People visit the Ngorongoro Conservation Area is to see the eponymous crater. Ngorongoro is the world’s largest intact and unflooded caldera, the relict of a massive volcano formed by the same tectonic activity associated with the creation of the Great Rift Valley. In its prime, Ngorongoro would have towered as high as Kilimanjaro does today, but it collapsed in on itself around one- to two-million years ago, leaving behind a gaping caldera that extends across some 260 square kilometres and is hemmed in by steep but lushly vegetated walls that rise up to 600m above the floor to a maximum altitude of 2,388m. The views over the crater from the various viewpoints and lodges that line the forested rim are truly immense. But the crater also doubles as one of Africa’s most iconic and photogenic Big Five safari destinations, providing sanctuary to elephant, lion, leopard, black rhino and buffalo along with a host of other safari favourites: large herds of wildebeest and zebra, significant numbers of cheetah and spotted hyena, yawning pods of hippos, and a wide variety of antelope.
Casual visitors are almost certain to encounter three of the so-called Big Five on any given game drive in the crater. Large herds of buffalo are common and might well be seen from the rim, marching ant-like along the crater floor even before you make the descent. The fever trees of Lerai Forest and the nearby Gorigor Swamp are the favoured haunt of the crater’s legendary population of veteran elephant bulls and their outsized tusks. An ample supply of prey means that the crater floor supports one of Africa’s densest concentrations of lions, with up to 100 very relaxed individuals scattered across various prides in suitable conditions. Black rhinos are a less certain attraction, but Ngorongoro is still one of the best places in East Africa to look for these endangered creatures. An altogether more elusive member of the Big Five is the leopard, which is resident on the crater floor as well as on the forested rim, but seldom seen due to its furtive nocturnal habits.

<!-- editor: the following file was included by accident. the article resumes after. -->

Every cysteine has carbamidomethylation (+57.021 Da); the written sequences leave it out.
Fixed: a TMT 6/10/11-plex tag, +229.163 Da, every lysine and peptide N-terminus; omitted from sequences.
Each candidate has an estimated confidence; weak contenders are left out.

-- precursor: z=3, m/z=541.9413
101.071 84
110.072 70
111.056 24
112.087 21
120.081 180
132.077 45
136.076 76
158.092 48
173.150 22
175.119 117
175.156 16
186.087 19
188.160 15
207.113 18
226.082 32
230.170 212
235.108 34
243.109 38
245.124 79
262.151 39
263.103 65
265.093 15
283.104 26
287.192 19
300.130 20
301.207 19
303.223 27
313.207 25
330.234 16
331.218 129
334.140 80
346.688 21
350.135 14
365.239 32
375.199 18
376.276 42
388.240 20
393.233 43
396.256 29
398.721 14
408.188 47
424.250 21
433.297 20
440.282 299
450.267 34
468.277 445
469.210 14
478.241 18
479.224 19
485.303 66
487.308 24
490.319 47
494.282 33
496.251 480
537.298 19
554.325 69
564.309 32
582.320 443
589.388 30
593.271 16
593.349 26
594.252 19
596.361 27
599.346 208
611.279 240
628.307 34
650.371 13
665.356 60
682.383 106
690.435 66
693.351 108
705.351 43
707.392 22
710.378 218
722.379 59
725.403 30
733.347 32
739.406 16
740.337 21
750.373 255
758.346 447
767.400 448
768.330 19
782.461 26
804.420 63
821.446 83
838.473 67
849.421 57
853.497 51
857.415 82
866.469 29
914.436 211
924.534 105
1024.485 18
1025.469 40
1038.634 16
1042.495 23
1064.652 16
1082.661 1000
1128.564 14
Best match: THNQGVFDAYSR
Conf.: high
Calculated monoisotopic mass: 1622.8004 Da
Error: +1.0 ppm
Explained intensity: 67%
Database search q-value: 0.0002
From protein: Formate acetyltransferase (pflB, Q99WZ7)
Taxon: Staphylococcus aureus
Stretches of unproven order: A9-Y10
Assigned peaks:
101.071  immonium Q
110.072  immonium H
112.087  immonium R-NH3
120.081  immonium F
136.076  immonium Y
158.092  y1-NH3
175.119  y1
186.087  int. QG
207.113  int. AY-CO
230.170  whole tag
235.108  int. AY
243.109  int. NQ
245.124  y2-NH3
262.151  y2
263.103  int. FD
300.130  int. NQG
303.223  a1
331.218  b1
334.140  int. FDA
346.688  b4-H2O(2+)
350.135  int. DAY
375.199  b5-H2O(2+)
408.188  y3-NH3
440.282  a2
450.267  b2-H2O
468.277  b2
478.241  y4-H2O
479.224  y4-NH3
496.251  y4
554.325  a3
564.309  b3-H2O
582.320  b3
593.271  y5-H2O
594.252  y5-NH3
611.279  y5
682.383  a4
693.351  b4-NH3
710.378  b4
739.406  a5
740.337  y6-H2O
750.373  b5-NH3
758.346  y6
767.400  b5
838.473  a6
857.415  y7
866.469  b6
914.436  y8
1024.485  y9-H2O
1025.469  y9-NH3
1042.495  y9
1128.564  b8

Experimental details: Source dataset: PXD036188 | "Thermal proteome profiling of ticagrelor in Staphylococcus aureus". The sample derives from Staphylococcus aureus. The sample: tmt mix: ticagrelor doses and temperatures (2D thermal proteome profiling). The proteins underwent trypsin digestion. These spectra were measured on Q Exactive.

Big Game is the main attraction of the crater, but it also hosts an impressive bird life, most memorably the flamingo flocks that provide a pink tint to the fringes of saline Lake Magadi. Other Ngorongoro ‘specials’ include the handsome auger buzzard, the hulking Kori bustard, seasonal concentrations of grey crowned crane and various migrant storks, and the gorgeous rosy-throated longclaw and locally endemic rufous-tailed weaver. By contrast the crater rim is known as a good place to seek out such colourful highland forest birds as bar-tailed trogon, cinnamon-chested bee-eater and golden-winged sunbird.